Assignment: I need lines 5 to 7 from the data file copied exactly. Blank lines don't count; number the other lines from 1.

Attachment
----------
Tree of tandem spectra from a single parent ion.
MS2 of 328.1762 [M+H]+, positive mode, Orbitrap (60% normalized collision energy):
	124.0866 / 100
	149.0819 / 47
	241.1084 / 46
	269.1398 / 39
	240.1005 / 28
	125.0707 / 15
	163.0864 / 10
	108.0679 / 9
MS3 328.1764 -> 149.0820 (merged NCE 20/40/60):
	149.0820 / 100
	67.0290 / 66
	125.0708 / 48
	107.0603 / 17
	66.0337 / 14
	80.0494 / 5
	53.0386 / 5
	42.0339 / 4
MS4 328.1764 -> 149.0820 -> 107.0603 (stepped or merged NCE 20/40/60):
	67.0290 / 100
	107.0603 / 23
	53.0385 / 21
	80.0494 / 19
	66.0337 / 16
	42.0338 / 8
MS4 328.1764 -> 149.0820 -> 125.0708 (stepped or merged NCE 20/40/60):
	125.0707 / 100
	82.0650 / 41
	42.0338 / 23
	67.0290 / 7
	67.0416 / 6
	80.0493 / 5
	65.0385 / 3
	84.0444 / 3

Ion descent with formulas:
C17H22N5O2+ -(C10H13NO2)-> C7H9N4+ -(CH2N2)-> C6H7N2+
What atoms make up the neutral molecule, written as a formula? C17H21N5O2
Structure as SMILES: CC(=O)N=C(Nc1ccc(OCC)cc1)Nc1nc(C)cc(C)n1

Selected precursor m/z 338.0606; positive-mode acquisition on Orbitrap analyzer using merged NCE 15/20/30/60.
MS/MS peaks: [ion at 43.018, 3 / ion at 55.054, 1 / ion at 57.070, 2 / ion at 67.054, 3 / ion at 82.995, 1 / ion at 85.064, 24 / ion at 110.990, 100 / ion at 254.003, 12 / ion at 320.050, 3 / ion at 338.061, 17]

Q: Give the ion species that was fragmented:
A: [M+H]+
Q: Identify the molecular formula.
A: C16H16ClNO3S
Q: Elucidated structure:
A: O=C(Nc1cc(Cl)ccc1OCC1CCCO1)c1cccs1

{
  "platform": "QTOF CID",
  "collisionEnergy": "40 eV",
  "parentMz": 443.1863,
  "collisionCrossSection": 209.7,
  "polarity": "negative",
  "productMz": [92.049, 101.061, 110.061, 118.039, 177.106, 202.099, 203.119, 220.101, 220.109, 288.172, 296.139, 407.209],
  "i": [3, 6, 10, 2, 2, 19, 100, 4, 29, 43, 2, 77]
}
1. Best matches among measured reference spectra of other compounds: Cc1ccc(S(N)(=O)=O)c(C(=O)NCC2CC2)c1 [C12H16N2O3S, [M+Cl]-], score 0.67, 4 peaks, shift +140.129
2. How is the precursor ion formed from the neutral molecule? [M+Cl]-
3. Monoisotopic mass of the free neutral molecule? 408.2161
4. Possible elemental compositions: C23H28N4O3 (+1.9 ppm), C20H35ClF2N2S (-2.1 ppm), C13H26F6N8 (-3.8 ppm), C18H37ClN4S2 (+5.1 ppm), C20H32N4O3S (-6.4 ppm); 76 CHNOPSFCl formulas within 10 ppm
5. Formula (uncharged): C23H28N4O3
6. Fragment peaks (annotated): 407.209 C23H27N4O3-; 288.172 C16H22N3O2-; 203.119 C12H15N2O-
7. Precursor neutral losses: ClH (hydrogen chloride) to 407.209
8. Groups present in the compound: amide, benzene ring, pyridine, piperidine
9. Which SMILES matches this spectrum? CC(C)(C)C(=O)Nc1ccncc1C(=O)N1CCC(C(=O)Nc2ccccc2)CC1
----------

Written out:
	241.1084 / 46
	269.1398 / 39
	240.1005 / 28